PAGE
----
Junk mail, also known as unsolicited mail, is an email or postal sent by a sender without any request from the recipient. It often contains advertising or other messages with no request or indication of interest from the recipient. It is undesirable as it can clog up inboxes or postboxes, divert attention from more important items, and cost time to manage or delete. Such emails or postcards can be in the form of spam, lottery scams, malicious marketing campaigns, or viruses disguised as email attaching malicious software.
Junk mail has been around since the 1850s, when the first real advertising postcards appeared. Until recently, junk mail usually meant postal mail, but with the rise of internet usage and the widespread adoption of communication technologies, electronic form of junk mail is becoming increasingly common.
At its worst, junk mail can be annoying and dangerous, such as when an email contains malicious software that can infect a computer. In order to prevent that, organizations have established laws that require companies to obtain permission from their customers before sending them any marketing materials or offers. Many organizations today also provide users with tools to block or report unsolicited emails.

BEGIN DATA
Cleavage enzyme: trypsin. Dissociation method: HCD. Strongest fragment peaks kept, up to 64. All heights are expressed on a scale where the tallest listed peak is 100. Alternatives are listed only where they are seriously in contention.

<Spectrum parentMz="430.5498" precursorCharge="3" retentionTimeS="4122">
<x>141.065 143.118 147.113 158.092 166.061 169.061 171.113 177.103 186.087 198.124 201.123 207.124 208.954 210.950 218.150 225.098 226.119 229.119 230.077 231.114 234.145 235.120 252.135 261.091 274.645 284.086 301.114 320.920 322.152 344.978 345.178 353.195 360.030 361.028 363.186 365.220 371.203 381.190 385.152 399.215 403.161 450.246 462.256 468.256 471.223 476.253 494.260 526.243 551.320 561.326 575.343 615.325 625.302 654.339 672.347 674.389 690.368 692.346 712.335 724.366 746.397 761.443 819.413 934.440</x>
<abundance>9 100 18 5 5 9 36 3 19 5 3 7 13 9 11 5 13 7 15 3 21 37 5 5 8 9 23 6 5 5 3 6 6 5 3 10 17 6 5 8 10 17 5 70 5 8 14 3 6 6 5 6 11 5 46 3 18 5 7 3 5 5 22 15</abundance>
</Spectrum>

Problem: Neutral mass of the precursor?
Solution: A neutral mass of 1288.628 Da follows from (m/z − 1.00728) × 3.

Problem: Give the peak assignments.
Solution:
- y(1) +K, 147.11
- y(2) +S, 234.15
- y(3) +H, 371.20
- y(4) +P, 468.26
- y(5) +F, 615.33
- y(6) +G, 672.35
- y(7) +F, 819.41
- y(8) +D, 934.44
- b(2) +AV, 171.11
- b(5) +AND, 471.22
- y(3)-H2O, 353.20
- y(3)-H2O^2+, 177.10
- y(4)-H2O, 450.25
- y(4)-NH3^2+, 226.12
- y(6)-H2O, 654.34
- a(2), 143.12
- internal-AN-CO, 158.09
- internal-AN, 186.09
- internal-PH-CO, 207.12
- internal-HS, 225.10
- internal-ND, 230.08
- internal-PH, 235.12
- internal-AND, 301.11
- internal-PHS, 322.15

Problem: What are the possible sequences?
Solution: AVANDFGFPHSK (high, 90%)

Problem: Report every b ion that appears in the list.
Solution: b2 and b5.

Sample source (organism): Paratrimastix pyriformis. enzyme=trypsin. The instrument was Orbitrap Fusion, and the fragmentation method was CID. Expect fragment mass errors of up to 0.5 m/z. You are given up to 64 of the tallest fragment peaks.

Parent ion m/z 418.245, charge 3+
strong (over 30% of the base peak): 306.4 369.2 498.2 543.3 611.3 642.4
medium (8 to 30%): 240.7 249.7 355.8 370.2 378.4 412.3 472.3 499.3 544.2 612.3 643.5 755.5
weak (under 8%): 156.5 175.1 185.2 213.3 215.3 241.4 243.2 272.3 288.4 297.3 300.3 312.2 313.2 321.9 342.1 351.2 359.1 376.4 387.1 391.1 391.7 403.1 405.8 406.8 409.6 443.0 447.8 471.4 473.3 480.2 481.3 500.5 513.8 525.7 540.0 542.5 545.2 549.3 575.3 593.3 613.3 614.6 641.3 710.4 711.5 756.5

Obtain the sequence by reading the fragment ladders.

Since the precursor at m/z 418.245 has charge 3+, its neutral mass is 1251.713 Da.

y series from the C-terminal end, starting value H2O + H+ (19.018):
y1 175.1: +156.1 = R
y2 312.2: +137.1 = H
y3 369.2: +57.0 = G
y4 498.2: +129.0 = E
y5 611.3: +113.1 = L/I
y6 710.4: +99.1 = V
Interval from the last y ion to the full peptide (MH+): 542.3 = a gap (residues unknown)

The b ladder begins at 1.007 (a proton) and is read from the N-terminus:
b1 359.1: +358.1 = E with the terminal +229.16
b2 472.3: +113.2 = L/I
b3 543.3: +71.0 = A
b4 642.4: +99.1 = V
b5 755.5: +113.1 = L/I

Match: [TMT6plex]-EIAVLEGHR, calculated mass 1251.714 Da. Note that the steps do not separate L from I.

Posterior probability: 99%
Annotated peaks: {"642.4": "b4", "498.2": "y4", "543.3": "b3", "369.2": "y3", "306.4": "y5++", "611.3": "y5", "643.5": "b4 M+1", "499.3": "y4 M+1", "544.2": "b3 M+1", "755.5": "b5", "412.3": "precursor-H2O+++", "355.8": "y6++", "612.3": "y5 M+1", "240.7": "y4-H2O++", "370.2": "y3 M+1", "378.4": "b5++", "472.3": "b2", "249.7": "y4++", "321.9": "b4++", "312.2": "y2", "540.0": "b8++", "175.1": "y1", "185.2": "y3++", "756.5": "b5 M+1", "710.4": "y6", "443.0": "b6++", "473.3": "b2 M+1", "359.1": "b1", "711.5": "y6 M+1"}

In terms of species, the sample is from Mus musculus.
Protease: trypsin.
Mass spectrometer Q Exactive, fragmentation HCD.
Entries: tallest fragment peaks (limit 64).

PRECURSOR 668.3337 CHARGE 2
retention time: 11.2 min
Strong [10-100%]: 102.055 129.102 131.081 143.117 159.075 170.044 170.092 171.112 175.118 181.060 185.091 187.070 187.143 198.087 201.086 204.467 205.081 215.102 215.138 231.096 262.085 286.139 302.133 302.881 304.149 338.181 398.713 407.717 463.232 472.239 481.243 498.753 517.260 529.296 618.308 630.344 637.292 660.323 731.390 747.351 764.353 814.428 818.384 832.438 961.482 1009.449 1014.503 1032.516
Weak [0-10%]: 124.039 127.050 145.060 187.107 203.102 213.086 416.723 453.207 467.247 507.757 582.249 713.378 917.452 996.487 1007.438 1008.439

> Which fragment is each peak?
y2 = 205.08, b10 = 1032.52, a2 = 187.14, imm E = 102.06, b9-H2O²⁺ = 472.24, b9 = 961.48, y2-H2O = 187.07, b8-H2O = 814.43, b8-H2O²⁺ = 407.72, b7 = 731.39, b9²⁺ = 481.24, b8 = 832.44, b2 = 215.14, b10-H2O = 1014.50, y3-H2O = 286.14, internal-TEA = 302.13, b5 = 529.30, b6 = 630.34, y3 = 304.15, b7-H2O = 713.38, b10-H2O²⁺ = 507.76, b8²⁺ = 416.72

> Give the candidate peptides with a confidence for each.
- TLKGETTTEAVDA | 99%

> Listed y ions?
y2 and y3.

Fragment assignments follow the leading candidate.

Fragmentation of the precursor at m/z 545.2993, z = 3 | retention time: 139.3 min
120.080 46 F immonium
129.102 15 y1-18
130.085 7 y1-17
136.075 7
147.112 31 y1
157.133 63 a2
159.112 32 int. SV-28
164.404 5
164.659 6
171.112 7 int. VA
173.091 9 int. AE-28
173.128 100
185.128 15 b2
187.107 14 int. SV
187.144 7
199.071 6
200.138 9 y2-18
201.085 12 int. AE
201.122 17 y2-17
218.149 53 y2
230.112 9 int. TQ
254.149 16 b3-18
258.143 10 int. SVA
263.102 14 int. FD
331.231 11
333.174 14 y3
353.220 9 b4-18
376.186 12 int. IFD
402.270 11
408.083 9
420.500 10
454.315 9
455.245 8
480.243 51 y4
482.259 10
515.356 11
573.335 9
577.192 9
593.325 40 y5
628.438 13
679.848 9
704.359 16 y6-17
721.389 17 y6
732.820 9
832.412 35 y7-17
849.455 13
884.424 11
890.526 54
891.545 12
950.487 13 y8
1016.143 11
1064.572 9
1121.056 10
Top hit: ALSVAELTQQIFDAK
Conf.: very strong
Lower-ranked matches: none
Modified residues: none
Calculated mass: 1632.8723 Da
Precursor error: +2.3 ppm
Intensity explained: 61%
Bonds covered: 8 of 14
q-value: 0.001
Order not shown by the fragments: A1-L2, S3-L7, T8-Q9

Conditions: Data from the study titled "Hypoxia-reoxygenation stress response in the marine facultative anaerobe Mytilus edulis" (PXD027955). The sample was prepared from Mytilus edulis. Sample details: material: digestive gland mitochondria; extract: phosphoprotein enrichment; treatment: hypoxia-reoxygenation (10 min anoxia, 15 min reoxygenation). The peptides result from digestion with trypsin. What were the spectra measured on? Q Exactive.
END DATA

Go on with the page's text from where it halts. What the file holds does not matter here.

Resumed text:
In addition, many email providers give users the ability to filter junk mail or block certain kinds of mail completely. Furthermore, users can choose to opt out of getting marketing emails by making sure that they read the small print on any emails they receive and actively opting out of lists that will not be providing them with useful information.
Junk mail, though typically annoying or unwanted, can still be used to provide users with useful information, such as new promotions, deals, or offers from companies they are already customers of. This can be a good thing, as it can help customers to save money. However, it is important to be aware of the potential risks that such emails may pose.